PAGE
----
Copyright © 2002 Massachusetts Medical Society. All rights reserved. The New England Journal of Medicine is a registered trademark of the MMS.

Review

"A timely book...an invaluable resource for those in the health professions and for policy makers." -- Choice, September, 2002

"Clear, concise language...[Dr. Levy] brings us up to date." -- (The BloomsburyReview January / February 2003)

"Easily accessible to lay readers, peppered with personal anecdotes and clear explanations...[a] thought-provoking treatise." -- Lancet Journal of Infectious Diseases November, 2002

"Provides the information we need...in language that is accessible to those without scientific backgrounds...a 'must-read.'" -- Infections in Medicine March 2004

"There is no one who knows this subject better or who has written about it with more lucidity than Stuart Levy." -- Orville Schell, author, Modern Meat: Antibiotics, Hormones, and the Pharmaceutical Farm

"[Levy is] one of the world's leading experts on the misuse of antibiotics." -- Washington Post, 8/29/02

Important Information

Ingredients
Example Ingredients

Directions
Example Directions

More About the Author

Discover books, learn about writers, read author blogs, and more.

Customer Reviews

4.8 out of 5 stars
5 star
4
4 star
1
3 star
0
2 star
0
1 star
0
See all 5 customer reviews
Share your thoughts with other customers

Most Helpful Customer Reviews

9 of 10 people found the following review helpful By A Customer on May 16, 1999
Format: Paperback
Could the chemicals that help us survive today become useless in the near future, leaving us defenseless against dangerous bacteria. This is a very real possibility. In The Antibiotic Paradox by Plenum Press, Stuart Levy confronts this problem. Antibiotic resistance is not a new problem it has been known about since antibiotics were discovered. Still, we are learning more about how it works. The book also talks about how it can be controlled. The first antibiotic was penicillin, which was extracted from a mold. Penicillin was used in small quantities in WW2. Alexander Fleming, the discoverer of penicillin, warned that if many small doses of penicillin were given then the microbes would be educated to resist the medicine. As more kinds of antibiotics were discovered the problem of resistance seemed unimportant. This is despite studies during the 40's and on that more and more resistant bacteria are being found. How are these bacteria becoming resistant? There are a couple ways that bacteria can become resistant. These ways are all started by an initial mutation. In a colony of bacteria one or two might have a certain mutation that makes them resistant to an antibiotic. When an antibiotic is used to kill that colony, the only bacteria left are the resistant ones. Now those bacteria have no competition for resources and they start to multiply more quickly. So there now is a colony of antibiotic resistant bacteria. Often the bacteria is harmless so we are not going to get sick but sometimes it is a disease causing bacteria. There are two ways that bacteria can resist an antibiotic. One is that the outer membrane is not very permeable to the antibiotic. The other is the bacteria can secrete an enzyme that destroys the antibiotic.Read more ›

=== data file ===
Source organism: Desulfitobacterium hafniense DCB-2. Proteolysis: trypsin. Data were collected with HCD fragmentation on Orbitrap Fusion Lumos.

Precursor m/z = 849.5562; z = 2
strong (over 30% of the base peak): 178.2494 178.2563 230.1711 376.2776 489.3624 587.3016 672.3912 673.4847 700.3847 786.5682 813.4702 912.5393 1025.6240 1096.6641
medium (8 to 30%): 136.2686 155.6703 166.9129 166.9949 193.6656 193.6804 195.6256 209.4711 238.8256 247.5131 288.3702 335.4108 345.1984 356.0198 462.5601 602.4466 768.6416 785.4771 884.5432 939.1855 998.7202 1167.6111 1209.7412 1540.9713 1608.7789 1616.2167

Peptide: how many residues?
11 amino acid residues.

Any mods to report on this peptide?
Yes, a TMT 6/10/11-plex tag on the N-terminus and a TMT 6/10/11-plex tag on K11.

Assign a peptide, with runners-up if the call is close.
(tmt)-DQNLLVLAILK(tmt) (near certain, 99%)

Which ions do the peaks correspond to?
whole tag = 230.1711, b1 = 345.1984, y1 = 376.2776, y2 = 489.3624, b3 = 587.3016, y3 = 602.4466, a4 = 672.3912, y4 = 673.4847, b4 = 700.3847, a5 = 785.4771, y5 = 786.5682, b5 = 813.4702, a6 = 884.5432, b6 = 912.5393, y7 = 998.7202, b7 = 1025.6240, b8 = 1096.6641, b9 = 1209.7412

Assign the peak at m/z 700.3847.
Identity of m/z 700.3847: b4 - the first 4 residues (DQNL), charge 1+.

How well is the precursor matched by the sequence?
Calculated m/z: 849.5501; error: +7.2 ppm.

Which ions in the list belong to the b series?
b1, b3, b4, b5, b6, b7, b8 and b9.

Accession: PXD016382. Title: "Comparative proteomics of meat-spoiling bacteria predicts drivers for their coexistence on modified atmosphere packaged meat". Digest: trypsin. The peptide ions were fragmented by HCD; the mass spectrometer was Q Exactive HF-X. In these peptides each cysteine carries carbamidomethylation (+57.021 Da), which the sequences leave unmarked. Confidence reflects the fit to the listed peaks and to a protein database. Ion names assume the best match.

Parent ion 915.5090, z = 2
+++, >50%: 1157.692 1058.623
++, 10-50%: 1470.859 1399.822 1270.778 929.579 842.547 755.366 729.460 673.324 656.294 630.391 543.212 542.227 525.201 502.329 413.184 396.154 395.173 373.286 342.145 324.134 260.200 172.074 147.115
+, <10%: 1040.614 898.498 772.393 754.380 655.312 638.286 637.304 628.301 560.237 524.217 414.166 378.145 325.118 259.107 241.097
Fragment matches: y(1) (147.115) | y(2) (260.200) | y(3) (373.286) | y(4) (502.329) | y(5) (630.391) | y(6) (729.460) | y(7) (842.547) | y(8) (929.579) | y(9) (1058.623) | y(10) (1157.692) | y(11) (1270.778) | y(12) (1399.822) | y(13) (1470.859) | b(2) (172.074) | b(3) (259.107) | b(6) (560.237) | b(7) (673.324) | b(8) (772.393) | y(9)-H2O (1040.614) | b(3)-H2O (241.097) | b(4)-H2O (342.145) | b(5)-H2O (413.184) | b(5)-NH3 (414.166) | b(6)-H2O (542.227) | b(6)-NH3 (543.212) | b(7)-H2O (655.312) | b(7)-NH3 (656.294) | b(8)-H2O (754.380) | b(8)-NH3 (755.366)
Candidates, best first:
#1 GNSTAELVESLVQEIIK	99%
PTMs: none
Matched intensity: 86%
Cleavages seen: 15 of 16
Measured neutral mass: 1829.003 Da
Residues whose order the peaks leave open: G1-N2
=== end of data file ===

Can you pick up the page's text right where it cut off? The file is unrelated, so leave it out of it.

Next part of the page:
Comment Was this review helpful to you? Yes No Sending feedback...
Thank you for your feedback. If this review is inappropriate, please let us know.
Sorry, we failed to record your vote. Please try again
1 of 1 people found the following review helpful By Spudman TOP 100 REVIEWERVINE VOICE on December 5, 2012
Format: Paperback Verified Purchase
Antibiotics are wonderful lifesavers, yet they come with limitations and inherent dangers. Even Fleming warned that overuse of antibiotics would have consequences, and history has proven him correct.
Levy writes that 100,000 pounds of antibiotics are used annually to treat fruit trees. In the past half century tons of them have been used to treat crops, plants, farm animals, fish, bees, lobsters, and yes people. Why is this a problem? The bacterial targets of antibiotics are not static, but have the ability to evolve, adapt, and change, as well as the ability to borrow and exchange whatever it takes from each other to become ever more resistant to our shrinking arsenal of working antibiotics. The danger is that disease causing bacteria can eventually become impervious to any and all current antibiotics.

Levy details the dangers of misuse and overuse of antibiotics. He bemoans the current practice of adding antibiotic chemicals to too many everyday cleaning products, especially to hand soaps. Patients and prescribers must become more vigilant if humankind is to stay ahead of the war against diseases. Levy sugggest putting antibiotics in a separate category of pharmaceuticals to better control and monitor them.